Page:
How I am Changing My Mind After Trauma- Part 1


The soul should always stand agar, wrote Agatha Christy. Mine, was flung wide open a few years ago on a regular morning while on my way to work on a city bus. Although I did not know it at the time, an albeit minor sexual assault would radically change my mind. Not only my ideas about myself and the world around me, but the fundamental neurological structure at the base of my cognition, and in many ways, my personality. 

I became paralyzed by the fear of a recurrence of this very specific trauma. But it was too late, the monster in my inner closet was awake and banging on the door. Long suppressed sexual trauma began to trickle in the back of my psyche. The fear that I had learnt to control over 15 years since I was sexually exploited as a 15 year old, spread like a toxic tar across my mind.  I had always struggled with disassociation, a common symptom of PTSD, yet as a youth and young adult, I did not understand that this is what was happening, let alone what it signalled. 

My first memory of having a dissociative episode goes back to elementary school, which means that before I had any direct trauma, I already had the neurological tendencies associated with post traumatic stress disorder. How is this possible, I have come to wonder? Was trauma a specific mental amplifier that loudened the roar of cognitive malfunction I had already inherited? Why did minor trauma cause so significant duress in my life to the point that I was nearly hospitalized on a number of occasions?  These questions have kept me up at night and keep my nightmares company.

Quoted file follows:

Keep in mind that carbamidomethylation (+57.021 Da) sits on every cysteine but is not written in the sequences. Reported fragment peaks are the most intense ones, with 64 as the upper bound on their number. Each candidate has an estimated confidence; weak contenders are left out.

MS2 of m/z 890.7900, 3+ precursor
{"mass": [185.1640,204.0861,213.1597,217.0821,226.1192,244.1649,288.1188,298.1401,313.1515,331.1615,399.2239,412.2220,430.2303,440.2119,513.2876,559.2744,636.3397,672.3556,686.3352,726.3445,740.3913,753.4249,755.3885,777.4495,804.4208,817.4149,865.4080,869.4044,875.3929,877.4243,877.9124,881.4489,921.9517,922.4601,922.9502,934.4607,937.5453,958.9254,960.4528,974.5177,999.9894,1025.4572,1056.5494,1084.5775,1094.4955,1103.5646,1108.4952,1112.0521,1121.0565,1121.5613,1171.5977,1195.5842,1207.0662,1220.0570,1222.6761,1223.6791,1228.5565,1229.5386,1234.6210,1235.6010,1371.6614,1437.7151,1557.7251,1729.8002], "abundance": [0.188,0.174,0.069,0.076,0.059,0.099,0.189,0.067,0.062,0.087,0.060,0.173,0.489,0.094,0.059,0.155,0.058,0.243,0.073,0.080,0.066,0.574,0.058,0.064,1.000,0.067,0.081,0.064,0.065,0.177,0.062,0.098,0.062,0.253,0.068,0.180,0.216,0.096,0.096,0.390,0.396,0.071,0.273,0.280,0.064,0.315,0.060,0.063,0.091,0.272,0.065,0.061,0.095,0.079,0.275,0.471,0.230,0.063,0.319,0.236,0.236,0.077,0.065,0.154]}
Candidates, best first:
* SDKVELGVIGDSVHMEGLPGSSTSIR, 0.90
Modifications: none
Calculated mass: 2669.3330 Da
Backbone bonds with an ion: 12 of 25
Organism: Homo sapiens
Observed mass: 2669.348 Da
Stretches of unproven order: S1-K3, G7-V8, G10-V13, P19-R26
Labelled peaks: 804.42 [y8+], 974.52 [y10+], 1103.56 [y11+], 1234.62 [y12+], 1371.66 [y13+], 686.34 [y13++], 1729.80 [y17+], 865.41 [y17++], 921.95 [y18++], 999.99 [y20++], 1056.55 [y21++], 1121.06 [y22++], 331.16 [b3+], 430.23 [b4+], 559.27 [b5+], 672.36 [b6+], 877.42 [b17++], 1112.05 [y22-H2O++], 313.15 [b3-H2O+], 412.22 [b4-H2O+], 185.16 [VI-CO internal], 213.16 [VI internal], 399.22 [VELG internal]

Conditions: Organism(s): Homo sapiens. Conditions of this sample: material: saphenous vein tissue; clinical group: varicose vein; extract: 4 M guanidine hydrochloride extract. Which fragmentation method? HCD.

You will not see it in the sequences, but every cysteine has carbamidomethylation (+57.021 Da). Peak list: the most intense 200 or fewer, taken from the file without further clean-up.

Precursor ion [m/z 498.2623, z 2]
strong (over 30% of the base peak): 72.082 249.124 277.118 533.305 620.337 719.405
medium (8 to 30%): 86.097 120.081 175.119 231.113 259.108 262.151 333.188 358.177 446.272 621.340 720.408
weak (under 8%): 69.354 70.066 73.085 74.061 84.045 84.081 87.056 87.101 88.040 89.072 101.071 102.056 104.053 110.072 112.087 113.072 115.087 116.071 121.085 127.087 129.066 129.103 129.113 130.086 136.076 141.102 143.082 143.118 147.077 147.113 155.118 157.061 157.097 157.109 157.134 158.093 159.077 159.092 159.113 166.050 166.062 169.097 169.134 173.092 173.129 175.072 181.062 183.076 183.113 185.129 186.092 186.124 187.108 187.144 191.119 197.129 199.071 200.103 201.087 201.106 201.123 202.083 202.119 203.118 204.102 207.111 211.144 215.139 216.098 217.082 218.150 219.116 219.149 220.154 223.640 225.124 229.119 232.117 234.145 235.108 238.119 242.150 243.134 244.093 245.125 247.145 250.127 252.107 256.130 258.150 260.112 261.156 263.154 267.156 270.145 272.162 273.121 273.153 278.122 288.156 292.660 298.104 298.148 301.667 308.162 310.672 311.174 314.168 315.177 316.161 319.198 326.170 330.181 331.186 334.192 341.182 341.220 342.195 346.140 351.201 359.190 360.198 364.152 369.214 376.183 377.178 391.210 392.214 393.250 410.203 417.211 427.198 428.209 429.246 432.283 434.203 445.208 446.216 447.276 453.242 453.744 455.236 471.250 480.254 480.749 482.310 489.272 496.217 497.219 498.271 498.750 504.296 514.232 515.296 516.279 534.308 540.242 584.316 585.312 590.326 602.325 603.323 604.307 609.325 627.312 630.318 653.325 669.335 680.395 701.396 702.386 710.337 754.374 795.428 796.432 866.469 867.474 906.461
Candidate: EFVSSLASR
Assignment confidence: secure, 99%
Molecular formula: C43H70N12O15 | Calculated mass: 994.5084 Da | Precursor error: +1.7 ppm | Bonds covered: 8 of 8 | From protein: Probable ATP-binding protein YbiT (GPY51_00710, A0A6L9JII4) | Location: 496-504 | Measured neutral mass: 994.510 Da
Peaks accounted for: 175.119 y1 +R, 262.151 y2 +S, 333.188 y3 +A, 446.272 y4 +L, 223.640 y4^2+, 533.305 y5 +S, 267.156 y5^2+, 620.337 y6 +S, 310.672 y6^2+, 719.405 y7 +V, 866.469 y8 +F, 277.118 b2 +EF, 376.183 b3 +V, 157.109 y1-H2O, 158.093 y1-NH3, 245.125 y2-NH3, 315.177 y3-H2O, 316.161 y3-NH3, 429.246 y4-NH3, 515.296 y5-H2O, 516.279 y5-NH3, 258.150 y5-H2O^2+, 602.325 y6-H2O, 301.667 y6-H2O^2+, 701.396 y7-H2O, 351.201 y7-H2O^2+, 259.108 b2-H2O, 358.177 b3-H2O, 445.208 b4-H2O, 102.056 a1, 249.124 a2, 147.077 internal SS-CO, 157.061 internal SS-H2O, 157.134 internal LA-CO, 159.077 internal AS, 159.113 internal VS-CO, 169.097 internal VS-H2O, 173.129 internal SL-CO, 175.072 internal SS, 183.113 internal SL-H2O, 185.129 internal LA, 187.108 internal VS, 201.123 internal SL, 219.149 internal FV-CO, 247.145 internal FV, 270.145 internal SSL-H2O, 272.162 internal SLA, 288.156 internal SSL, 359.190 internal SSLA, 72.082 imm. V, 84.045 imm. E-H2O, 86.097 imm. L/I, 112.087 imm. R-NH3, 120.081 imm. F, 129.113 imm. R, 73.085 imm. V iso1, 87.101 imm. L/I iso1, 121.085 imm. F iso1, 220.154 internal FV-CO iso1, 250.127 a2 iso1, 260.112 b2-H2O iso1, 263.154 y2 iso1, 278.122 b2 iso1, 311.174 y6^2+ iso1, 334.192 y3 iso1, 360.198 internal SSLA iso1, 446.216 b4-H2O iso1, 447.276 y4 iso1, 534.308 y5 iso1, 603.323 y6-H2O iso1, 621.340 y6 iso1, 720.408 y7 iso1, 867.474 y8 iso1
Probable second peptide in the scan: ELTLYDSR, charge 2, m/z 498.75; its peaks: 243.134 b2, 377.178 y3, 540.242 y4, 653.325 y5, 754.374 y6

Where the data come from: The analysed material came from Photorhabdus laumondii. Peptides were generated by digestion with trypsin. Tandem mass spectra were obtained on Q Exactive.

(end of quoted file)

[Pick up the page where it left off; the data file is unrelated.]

Within 5 months of the bus incident, having just lost my grandmother (an emotional trauma I was also not processing), I was attacked by a stranger for a second time. This time, while walking down the street in Berlin. I had decided to move to Germany for 6 months with my partner who had an exciting work opportunity. I had just finished my masters and was feeling freed up for the first time to take a leap of faith into a wild unknown. In reality, this is what I told myself as a distraction for the inner turmoil that was erupting in my mind. My partner had been living a broad already for the previous 6 months so I spent a lot of my time in a wandering mental state. I was loosing touch with reality, yet was not grounded enough for recognize it. 

By the time of the Berlin assault, I was already seriously depressed, anxious, and dissociative. I regretted by choice and felt guilty and weak for not making the most of this amazing opportunity. But no pep talk could keep my spirits up. My mind was troubled in a way that I had never experienced. If I was inclined towards partying I would have likely picked up a hefty drinking habit. I do recall buying weed about 2 months after the incident. I was smoking daily as a coping mechanism before the relocation but was not sure how to access in Berlin. In hindsight, this only made matters worse. I became even more isolated. I no longer posted on social media or reached out to my family. I felt as good as dead, and on the inside, I was.